In the summer of 1927, a thirty-seven-year-old Ford Motor Company executive named Willis Blakeley arrived in the Brazilian port of Belém, at the mouth of the Amazon River, following a tedious, two-week boat journey from New York City. Employed as a personnel manager in Henry Ford’s Services Department, a union-busting operation run by Ford’s chief enforcer, Harry Bennett, Blakeley had been sent to Brazil on a secret mission. He was to negotiate concessions with the Brazilian government and establish a rubber plantation and settlement on land the company had identified along a tributary of the Amazon, the Tapajós, six days and 650 miles upriver from Belém.
The plan, two years in the making, was the most ambitious example of Henry Ford’s “village industry” project—the building of small, self-sustaining settlements in which industry and agriculture would coexist and benefit each other, freed from the corrosive forces of market capitalism. As Ford envisioned them, they were quintessentially middle- American communities, consisting of clapboard houses set around village squares, with sawmills and hydroelectric plants, and organized activities such as golf and square dancing providing moral uplift to their inhabitants.
Beginning in the early 1920s, Ford launched several of these communities in the US—including Greenfield Village, Alberta, Iron Mountain, and Pequaming. Now, in this remote and inhospitable location on the equator, he set out both to free his company from its dependence on foreign rubber—the project, called Fordlandia, would be one of the first examples of vertical integration in corporate America—and to import his midwestern values to the jungle. It would offer nothing less, said Ford’s son Edsel, than the “redemption” of the Amazon.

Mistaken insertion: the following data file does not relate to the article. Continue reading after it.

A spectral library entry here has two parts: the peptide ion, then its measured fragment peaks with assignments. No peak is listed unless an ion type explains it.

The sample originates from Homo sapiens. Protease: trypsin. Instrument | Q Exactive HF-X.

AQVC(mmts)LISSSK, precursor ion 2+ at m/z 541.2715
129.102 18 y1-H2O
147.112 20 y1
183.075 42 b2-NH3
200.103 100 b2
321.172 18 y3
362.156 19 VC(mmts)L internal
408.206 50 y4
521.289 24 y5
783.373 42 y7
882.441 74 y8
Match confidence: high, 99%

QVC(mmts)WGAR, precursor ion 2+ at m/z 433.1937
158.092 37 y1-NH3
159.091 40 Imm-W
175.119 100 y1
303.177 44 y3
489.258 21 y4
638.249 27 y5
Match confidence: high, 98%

As the representative of this noble experiment, however, Blakeley cut a less than impressive figure. On board the boat down to Belém, Blakeley, though he had been told to keep mum, bragged to fellow passengers about Ford’s plans. Upon his arrival in Belém, a boomtown described by the Brazilian writer José Maria Ferreira de Castro as the “Mecca of the world’s harlotry,” Blakeley caroused, drank heavily, and became involved in a scheme with the US consul to buy up bonds issued by Pará state’s bankrupt treasury, then resell them at a huge profit once word got out about the project. He stayed in a corner suite on the second floor of the opulent Grande Hotel with a verandah and floor-to-ceiling windows, walking around naked and having sex with his wife in plain view of the pedestrians on the central square below. “It’s the talk of the town,” said the hotel’s manager, who tried unsuccessfully to throw Blakeley out.
Then, after obtaining virtually everything that Ford wanted from the Brazilian government—tax breaks,…
This is exclusive content for subscribers only.
Get unlimited access to The New York Review for just $1 an issue!
Continue reading this article, and thousands more from our archive, for the low introductory rate of just $1 an issue. Choose a Print, Digital, or All Access subscription.